This article is part of GFFN’s French Player Of The Year Award 2021 countdown. Follow the daily feature series here on GFFN as we build up to naming the best French player in the world this year. Look out for our inaugural winner this Sunday night at halftime in PSG’s game with Monaco.
Right now, Kylian Mbappé is one of the most appreciated footballers in the world. After Cristiano Ronaldo and Lionel Messi, he’s among those under the highest levels of scrutiny. Currently functioning as the focal point for both his club and his country, his shoulders bear significant weight. And for good reason.
The Parisian has a collection of fourteen trophies, two-thirds of which have come from his time at PSG, alongside a swathe of prestigious individual awards. He still holds the record as the most expensive teenage transfer ever and, given the €200m offering laid down by Real Madrid this summer, he’s arguably the most valuable player in the world right now. Mbappé has become such a staple of French football that it’s easy to forget that he is still only 22-years-old. Five years ago, his only trophy was the under 19 European Championships of July 2016. So, when reflecting on his year, it’s crucial to bear in mind just how extraordinary the Frenchman is.
2021 has been a strange year for Mbappé, maybe even a disappointing one. The standout stories have been negative: no goals, a missed penalty and early elimination from Euro 2020; contractual problems and failed attempts to get out of Paris; an underwhelming Champions League output. But what goes under the radar is his consistency. For each of the last three seasons, Mbappé has been the top scorer in Ligue 1, with 33, 18 (2019/20 was cut short due to Covid) and 27 goals.
This calendar year, he’s netted 39 goals in domestic competitions, which places him as the highest scoring Frenchman while outscoring Messi (34) and Ronaldo (32). Only Robert Lewandowski and Erling Haaland have scored more club goals (53 and 41 respectively) in 2021. The numbers are consistently astonishing. But that is exactly why we are no longer astonished. He’s so consistently extraordinary that more often it’s when he does something ordinary, say, miss a penalty or experience a goal drought, that Mbappé’s on-field exploits become newsworthy.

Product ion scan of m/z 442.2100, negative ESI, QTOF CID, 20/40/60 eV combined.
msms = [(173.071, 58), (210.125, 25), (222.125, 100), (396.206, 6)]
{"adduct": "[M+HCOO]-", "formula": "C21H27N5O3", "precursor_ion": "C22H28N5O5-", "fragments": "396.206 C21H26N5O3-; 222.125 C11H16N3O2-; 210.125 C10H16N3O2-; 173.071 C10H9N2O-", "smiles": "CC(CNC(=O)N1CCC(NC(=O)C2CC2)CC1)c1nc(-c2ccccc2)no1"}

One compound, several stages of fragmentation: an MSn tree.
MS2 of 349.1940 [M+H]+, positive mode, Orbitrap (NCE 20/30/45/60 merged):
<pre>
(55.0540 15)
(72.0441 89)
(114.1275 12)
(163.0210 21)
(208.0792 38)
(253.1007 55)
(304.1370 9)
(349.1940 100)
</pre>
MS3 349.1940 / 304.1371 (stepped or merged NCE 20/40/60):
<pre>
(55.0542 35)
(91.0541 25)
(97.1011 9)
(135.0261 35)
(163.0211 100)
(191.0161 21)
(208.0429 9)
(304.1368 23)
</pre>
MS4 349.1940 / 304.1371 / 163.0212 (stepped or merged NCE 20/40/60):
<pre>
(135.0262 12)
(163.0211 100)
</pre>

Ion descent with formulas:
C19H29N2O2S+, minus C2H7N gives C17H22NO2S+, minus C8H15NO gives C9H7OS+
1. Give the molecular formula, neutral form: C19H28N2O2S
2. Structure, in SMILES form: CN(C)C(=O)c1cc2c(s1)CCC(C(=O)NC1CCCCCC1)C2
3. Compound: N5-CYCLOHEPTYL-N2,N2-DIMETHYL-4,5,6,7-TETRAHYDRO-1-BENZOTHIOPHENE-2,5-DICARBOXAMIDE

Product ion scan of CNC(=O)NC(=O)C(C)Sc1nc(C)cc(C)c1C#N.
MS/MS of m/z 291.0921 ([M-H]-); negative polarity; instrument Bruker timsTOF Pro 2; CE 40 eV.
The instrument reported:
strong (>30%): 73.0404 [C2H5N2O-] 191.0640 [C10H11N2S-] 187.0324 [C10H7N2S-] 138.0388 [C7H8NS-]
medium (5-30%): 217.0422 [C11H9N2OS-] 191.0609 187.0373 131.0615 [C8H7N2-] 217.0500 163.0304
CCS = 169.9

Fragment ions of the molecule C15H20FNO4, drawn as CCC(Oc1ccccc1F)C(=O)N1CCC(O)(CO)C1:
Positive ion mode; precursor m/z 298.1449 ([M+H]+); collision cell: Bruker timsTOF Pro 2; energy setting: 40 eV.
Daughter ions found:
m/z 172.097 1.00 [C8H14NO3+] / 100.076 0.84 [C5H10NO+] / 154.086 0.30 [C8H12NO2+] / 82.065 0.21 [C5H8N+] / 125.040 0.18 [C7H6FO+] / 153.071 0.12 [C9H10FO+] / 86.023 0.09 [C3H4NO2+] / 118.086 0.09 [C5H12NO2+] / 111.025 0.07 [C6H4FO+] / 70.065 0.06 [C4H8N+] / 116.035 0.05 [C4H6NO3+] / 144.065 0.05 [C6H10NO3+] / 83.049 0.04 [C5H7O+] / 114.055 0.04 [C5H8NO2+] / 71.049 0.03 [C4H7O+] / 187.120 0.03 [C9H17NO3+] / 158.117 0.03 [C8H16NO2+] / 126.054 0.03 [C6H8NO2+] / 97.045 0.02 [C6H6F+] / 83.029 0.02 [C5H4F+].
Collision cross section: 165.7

Even if our expectations are extremely high, Mbappé did, by his own admission, have a tough summer. “To experience both a crucial missed penalty and a failed transfer in quick succession tests your mental strength, it tests your limits,” he said following November’s World Cup qualifier against Kazakhstan. Indeed, the frustration of the nation fell on his shoulders as Les Bleus were eliminated from EURO 2020 in the last 16 on penalties by Switzerland. ‘Devastated’ was L’Équipe’s headline. Le Parisien plastered ‘Disillusionment’ above an image of Mbappé. ‘Catastrophe’ was employed in much the same way by La Provence. Disgracefully, some of this disappointment took an ugly form, as the 22-year-old was targeted by racist abuse.
While you could blame such criticism by the press on excessive expectations, it’s also true that England’s Harry Kane, another world-class goalscorer, experienced a similar downturn towards the end of June. He too had not scored a group stage goal and was looking to leave his capital city club. Although Kane’s international form improved, neither achieved the move they were hoping for. While Kane’s knock-out goals relieved the pressure on him, it seemed as though Mbappé’s comparatively poor form leaked into the new season. But, 245 minutes of club football later, he opened his account for 2021/22. By now, there can remain very few doubts around his form, especially given his emphatic four-goal performance against Kazakhstan, earning him a rare 10/10 rating from L’Équipe. After which he explained his summer experience “made me stronger too. Now, I am more confident than ever.”
With French expectations of Mbappé sky-high, global expectations of Paris Saint-Germain are just as great, if not greater. Messi’s acquisition this summer has created one of the most anticipated attacking forces in the history of the game but PSG have been notably ordinary over the last three months. This is partly due to a lack of game time. Messi, Neymar and Mbappé have only started a handful of league games together this season, which includes PSG’s only domestic loss at Rennes.
But it’s also due to genuine underperformance. In Ligue 1 for example, Messi has scored once but has gathered an xG of 3.8 while Mbappé has scored seven from an anticipated 10.3. Everyone thought PSG would be blowing teams out of the water. Instead, they’ve scraped through most matches, regularly stealing wins in the dying minutes.
Nevertheless, PSG were 11 points clear at the top of Ligue 1 after 17 matchdays. They’ve also qualified for the next round of the Champions League, albeit via second place in their group. What’s more, France’s golden boy has quietly made his way to the top of Ligue 1’s assists chart with eight, one more than the much-discussed Lens man Jonathan Clauss. So, although neither Mbappé nor his side are tearing it up, they are, for now, getting the job done. And there’s time, and certainly room, to improve. While there is plenty to criticise about Mbappé’s 2021, it remains undeniable not only that he belongs among the French élite, but also among the very best in the world.